Not So New Nova

I didn’t mind hoisting a collapsed baby coach, a baby, diaper bag and purse on and off buses, up to and down from elevated platforms, and in and out of trolley cars. I folded a week’s worth of dirty laundry for three to fit in a shopping cart, and hauled the load uphill to our local laundry mat. Losing my post-pregnancy baby fat while getting chores done at the same time exhilarated me.

Clean clothes folded and back in their drawers and closets, I returned to the shopping center up the hill to food shop. Steadying a huge box of Pampers atop the jam-packed cart of survival supplies for the coming week, I always arriving home with no broken eggs.

I put many miles on my sturdy Graco coach. With our daughter along for the ride, I walked to local shops to buy other essentials, and to my mom’s house for visits. If an odometer spun on that blue buggy, it would’ve turned over.

Then we moved from the city. Almost overnight, I got a driver’s license, drove over a bridge that opened for large boats to pass, and up the boulevard. That same city looked different from behind a wheel than from a bus seat, where I had safely witnessed accidents and an arrest through the bus’s deluxe-sized windows.

I was a married mother, worked full-time and cared for our home. So why did I shirk from the responsibilities of driving? Driving’s a must for busy mothers and makes life easier. Right?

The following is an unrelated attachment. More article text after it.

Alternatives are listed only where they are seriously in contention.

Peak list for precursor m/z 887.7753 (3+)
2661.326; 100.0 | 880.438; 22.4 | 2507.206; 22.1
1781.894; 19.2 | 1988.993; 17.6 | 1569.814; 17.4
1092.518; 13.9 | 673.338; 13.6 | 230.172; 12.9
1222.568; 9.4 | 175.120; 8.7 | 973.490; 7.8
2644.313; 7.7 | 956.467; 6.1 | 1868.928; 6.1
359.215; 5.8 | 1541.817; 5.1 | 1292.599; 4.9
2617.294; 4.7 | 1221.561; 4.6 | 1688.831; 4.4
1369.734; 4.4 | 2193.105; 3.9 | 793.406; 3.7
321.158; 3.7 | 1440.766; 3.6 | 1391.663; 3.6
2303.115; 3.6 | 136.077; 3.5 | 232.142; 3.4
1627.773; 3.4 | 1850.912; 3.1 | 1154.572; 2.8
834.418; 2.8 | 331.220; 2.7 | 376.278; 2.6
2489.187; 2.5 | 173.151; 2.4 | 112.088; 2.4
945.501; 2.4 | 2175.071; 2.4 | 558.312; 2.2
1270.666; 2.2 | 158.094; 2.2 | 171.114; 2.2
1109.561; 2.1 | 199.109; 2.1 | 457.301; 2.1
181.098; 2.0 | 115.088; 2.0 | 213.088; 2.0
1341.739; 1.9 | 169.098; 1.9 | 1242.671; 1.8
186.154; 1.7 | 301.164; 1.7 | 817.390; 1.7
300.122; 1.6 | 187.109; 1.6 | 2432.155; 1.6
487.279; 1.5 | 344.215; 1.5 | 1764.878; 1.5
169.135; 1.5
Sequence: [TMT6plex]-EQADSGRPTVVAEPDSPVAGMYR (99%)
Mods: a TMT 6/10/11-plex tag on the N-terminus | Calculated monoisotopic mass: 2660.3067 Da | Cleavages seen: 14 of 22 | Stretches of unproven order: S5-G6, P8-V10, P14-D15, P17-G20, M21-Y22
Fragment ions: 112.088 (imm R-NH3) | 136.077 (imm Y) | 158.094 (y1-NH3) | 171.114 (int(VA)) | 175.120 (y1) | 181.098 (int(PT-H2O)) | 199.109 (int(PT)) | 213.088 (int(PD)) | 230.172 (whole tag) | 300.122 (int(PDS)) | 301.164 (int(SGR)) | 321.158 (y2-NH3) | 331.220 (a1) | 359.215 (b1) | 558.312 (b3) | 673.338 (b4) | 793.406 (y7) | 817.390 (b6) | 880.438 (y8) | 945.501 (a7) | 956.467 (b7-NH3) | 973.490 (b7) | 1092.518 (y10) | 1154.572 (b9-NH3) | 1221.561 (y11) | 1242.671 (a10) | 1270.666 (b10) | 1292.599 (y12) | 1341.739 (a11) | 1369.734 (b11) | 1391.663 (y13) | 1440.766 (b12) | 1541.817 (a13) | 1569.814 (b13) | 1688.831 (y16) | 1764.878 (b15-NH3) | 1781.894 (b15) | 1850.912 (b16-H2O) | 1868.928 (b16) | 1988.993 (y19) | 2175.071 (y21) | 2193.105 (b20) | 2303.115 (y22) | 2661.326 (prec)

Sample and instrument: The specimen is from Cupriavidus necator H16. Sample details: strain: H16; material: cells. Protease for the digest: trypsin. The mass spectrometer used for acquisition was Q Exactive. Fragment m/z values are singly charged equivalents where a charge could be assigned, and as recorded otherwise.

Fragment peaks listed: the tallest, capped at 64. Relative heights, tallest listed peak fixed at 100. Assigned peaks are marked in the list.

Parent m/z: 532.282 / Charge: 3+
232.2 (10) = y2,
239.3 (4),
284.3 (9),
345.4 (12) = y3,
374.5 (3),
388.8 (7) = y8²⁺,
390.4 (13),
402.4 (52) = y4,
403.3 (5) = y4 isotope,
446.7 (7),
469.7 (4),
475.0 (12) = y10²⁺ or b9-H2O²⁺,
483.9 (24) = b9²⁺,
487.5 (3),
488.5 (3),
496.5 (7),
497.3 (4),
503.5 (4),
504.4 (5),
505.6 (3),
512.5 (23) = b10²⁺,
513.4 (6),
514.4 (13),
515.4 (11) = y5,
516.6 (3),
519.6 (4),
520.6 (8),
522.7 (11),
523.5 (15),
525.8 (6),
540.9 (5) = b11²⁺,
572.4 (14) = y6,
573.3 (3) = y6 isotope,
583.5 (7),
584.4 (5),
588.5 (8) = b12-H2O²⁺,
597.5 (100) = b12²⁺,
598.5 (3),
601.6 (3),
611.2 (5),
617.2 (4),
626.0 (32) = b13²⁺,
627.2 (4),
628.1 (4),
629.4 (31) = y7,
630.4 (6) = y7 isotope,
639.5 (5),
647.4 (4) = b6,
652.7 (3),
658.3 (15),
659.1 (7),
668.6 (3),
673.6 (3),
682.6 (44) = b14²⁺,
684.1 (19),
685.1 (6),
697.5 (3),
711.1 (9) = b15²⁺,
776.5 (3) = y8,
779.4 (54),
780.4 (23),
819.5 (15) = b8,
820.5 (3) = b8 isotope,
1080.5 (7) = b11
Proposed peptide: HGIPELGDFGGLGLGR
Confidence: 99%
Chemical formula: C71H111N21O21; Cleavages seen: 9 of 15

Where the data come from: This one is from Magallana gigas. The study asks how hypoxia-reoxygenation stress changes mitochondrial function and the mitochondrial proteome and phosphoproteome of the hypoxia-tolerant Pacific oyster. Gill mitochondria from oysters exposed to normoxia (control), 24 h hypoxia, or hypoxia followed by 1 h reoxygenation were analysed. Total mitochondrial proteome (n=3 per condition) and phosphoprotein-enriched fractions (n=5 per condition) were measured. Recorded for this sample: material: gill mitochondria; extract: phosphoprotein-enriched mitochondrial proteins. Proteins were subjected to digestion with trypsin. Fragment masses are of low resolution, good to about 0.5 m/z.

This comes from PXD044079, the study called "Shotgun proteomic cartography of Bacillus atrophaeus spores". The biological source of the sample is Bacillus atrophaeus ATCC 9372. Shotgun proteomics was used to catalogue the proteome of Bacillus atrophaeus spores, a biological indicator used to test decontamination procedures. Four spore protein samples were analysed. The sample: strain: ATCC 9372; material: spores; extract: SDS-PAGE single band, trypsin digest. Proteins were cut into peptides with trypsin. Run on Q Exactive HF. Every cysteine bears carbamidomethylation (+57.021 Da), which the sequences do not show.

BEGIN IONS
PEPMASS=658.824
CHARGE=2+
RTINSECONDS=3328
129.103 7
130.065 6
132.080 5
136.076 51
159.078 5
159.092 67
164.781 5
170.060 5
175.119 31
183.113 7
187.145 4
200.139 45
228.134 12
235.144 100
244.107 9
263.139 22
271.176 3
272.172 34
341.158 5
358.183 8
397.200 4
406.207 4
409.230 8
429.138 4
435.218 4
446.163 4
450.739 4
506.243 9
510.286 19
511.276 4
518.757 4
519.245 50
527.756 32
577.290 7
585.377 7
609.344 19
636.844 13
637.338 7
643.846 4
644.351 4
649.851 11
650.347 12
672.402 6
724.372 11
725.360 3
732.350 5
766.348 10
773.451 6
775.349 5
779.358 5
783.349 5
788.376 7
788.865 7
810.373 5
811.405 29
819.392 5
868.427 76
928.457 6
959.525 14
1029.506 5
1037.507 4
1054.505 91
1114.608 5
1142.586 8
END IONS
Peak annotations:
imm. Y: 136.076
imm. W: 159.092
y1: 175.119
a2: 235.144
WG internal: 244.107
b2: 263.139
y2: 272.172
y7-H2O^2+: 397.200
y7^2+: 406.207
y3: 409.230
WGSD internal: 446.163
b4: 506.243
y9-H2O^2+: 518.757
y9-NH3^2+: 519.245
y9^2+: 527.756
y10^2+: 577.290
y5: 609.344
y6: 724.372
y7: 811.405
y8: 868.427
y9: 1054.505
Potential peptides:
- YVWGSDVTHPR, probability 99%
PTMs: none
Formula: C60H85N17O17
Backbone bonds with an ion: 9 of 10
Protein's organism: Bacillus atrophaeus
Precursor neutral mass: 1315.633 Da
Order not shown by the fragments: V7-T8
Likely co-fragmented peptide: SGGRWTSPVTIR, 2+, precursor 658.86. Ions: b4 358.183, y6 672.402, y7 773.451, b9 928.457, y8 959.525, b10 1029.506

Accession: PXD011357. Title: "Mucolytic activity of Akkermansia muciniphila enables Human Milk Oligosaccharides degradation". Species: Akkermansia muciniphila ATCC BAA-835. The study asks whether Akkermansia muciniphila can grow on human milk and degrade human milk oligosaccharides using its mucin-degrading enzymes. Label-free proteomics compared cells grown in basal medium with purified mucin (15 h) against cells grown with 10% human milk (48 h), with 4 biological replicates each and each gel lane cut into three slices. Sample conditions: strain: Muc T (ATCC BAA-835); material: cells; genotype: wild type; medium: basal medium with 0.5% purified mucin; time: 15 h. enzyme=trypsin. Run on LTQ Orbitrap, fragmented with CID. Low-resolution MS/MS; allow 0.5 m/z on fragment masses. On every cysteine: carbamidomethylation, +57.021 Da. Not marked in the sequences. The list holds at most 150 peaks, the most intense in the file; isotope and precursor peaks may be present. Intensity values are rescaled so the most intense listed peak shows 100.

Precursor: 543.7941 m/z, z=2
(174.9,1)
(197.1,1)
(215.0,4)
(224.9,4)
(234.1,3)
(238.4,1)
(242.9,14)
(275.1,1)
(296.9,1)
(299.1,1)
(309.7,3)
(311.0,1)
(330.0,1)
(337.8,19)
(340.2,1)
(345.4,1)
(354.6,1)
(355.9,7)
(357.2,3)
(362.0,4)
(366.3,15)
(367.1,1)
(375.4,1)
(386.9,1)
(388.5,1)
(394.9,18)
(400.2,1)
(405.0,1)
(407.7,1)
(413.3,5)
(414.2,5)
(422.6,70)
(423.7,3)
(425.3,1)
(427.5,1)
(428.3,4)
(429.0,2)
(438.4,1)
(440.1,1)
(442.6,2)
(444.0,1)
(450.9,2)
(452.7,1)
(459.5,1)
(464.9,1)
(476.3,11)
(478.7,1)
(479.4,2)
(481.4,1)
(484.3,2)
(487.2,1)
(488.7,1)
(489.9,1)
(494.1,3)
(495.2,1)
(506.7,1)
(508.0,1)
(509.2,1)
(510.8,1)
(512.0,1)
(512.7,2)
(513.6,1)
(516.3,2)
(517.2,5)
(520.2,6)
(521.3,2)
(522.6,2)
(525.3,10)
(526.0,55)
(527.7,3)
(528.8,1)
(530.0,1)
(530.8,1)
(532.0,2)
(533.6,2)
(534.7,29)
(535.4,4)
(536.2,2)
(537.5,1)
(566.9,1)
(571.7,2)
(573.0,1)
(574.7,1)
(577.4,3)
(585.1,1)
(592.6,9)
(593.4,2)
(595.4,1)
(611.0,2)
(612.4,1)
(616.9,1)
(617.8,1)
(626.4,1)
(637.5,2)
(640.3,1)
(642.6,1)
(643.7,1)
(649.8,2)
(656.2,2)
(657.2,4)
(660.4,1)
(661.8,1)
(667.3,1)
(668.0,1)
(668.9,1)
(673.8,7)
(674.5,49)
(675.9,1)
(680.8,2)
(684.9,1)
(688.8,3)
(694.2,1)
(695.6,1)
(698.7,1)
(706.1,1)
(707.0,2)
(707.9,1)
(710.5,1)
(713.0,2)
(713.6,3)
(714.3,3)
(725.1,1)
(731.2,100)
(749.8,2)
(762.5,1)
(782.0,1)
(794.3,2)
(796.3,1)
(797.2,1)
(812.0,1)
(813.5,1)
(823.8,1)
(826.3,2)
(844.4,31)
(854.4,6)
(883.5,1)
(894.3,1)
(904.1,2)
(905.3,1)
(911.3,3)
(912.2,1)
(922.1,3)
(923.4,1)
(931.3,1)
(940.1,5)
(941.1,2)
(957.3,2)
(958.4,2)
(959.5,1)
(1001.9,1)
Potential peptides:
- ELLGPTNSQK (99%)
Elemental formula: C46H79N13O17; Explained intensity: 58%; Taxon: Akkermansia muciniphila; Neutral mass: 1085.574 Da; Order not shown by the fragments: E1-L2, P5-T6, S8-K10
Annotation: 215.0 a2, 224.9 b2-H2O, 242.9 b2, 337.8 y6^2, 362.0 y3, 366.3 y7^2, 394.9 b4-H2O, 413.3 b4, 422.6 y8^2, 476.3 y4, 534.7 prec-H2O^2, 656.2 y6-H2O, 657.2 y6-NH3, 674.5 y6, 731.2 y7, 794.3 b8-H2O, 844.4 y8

Not in 1988 when operating a green 1970 Chevy Nova. The thing crapped out on me in parking lots, on the bridge, just over the bridge and starting out from any Point A. Each time, after a push from another driver, including the police once, or some magic my husband did underneath it, I chugged on.

While driving to my second shift job, most vehicles headed in the opposite direction, on their way home from day shifts. Traffic was even lighter when I left work, driving home through sleeping neighborhoods. These lucky facts lessened my odds of being in someone’s way and backing up traffic when the testy Nova broke down.  

I didn’t believe that the cost of insurance and the upkeep of an automobile was money well spent. Maybe if we could’ve afforded a car that wasn’t almost as old as I was, I’d have felt differently. But for our child to escape the mire of the same city schools I crawled out of, we had to move to an area with limited public transit. I guessed those late shifters without cars swam across the river, and under the bridge that was closed to foot traffic at night, to get home.

My confidence as a driver budded a few weeks after my latest incident. Would I actually experience transporting myself to work and home each night without fear of a breakdown? I started to feel empowered inside the fading green Chevy with its stinky fumes.

Until a cloud hissed in front of me from under the hood. I was near the turn off for the bridge. If I could only get over it, I’d at least be in my new home state for damage assessment.

The few cars that passed me, waved and pointed. But I didn’t stop. Not in the middle of the boulevard!

The white smoke thickened and my visibility dropped. I missed the tricky left turn to the bridge and kept going, afraid to stop in case the car wouldn’t start again. I finally found a gas station and pulled into it. Somehow I had exited the boulevard and was in an unfamiliar neighborhood. I couldn’t call my husband to come get me because our 4-year-old daughter was asleep. He’d have to wake her and bring her with him.